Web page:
Names Sourcing: What Is It?

“What is it you do, and how do you do it?”

I wish I had $25 for every time I have been asked those two questions. Yeah, $25. If I’m going to invest my time, you’ll quickly find out about me, and I want to get paid. But more about my per-piece sourcing rate in another article…

What is names sourcing anyway? And, more to the point, what is telephone names sourcing and how does it differ from Internet names sourcing?

Names sourcing is a little-understood activity. Simply put, it’s the finding of people who hold specific titles (usually) within (usually) specific organizations so that you, as a recruiter, may contact them and offer them your opportunity. It’s been said in here that almost all hiring managers and the majority of recruiters have never even heard of it. When I first read that assessment a couple years ago, I was shocked. I now believe this to be true.

“That sounds interesting; so how do you do it?”

You do it with guts, my friend. You do it always with guts. It also involves tenacity and knowledge, and it can be done with a combination of two out of those three, but one of the ingredients must always be guts. No ifs, ands, or buts about it.

In a coming series, we’re going to talk about the nuts-and-bolts process of names sourcing that demonstrates the tenacity and knowledge part of names sourcing, detail by painful detail, to the point where you’re going to decide it’s just a whole lot easier to let someone else (who loves to do it!) do it for you.

“Guts?” the weak sisters remonstrate.

“Yes, guts. If you don’t have them, don’t waste my time.”

“It sounds so harsh. Aren’t you being a little, uh, rough…?”

“No, if this were easy everyone would be doing it. This is hard work. This takes tenacity, it takes courage, it takes long, long hours of determination. Most people just don’t have that kind of drive. I can’t afford to mince words; don’t waste my time.”

“Gee, she’s a hard-boiled egg,” you may be thinking. I guess you could say that. I will be 53 years old next month and have been in business all my life. I’ve had my lunch eaten and I’ve eaten some. I don’t apologize for what I do and I usually don’t say I’m sorry.

But when I do, I don’t offer any excuses and I don’t expect others to offer excuses to me for why they can’t do something.

“Act or get out of the way” is how I approach things in these late afternoon days of my life. I don’t have time. The day will soon be done.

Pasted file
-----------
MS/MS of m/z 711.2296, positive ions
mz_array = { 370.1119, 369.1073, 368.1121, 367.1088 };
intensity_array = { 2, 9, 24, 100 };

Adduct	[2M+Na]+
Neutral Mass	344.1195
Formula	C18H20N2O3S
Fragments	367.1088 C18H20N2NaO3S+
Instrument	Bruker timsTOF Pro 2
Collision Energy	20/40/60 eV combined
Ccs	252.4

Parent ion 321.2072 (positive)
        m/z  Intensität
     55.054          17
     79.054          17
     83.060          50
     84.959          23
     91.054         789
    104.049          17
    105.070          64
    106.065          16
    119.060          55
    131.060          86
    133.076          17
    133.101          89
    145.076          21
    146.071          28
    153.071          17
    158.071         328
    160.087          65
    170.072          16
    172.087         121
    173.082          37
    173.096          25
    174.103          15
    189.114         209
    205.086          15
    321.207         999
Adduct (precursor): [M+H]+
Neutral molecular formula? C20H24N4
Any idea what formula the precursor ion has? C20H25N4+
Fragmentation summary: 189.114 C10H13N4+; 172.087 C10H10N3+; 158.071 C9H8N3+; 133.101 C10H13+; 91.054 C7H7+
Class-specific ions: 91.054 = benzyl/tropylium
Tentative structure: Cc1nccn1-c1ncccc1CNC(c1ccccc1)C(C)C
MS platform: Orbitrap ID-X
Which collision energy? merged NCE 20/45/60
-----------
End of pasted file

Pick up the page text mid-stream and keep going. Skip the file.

Too Old Too Soon, Too Smart Too Late

There is a process to names sourcing, and this will be the introduction to a series about how it’s actually accomplished. It involves discipline, it involves rigor, and it involves organization.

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It all circles back, though, to GUTS. Perhaps you are thinking of GUTS as an acronym for the prayer “Give Us to Success”. If we give up our fears, if we give up our hesitations, if we give up our egos and judgments, success will be given over to us. It can’t help but happen.

“Oh, she’s the touchy-feely type,” you’re thinking as your attention to this subject begins to fade.

Hardly. I am the hard-boiled egg: I’ve heard the testimonies, I’ve witnessed the executions, I’ve survived the insurrections. I understand that this subject is filled with emotional cadences that are important to grasp if you’re going to be an effective telephone names sourcer.

How Internet Sourcing Differs From Telephone Sourcing

Telephone sourcing digs out that possible candidate who’s not listed anywhere on the Web. It finds the worker behind the bricks and mortar of a company’s aegis; it has the ability to ring the telephone sitting on that lonely worker’s desk.

That person, many times, has never been contacted before by anyone from the “outside” world offering them what you have to offer. That person, many times, is flattered you took the time to seek them out and many times will listen attentively to what you have to say. Nobody’s called them before! Can you believe it?

Internet sourcing finds those possible candidates who are listed on the Web. Depending on your skill levels at Internet searching, and there are some extraordinary skill levels among us, don’t get me wrong; the people you find usually have a greater-than-average likelihood of having been contacted by someone before yourself presenting an opportunity similar to yours. The funny thing is, the need is so great these days that many times Internet research can get the job done.

“But my opportunity’s different!” you say.

Of course it is, but to someone who is hounded with contact because of a posting on Monster or a connection through an alumni association or other group, he or she tends to take on that common hue of dull annoyance gray.

Regarding the numbers thing, a small percentage of the total workforce is represented on the Web but every single one of them is represented somewhere inside of companies. Why go fishing in a lake when the ocean is available? If you need worms, look under rocks.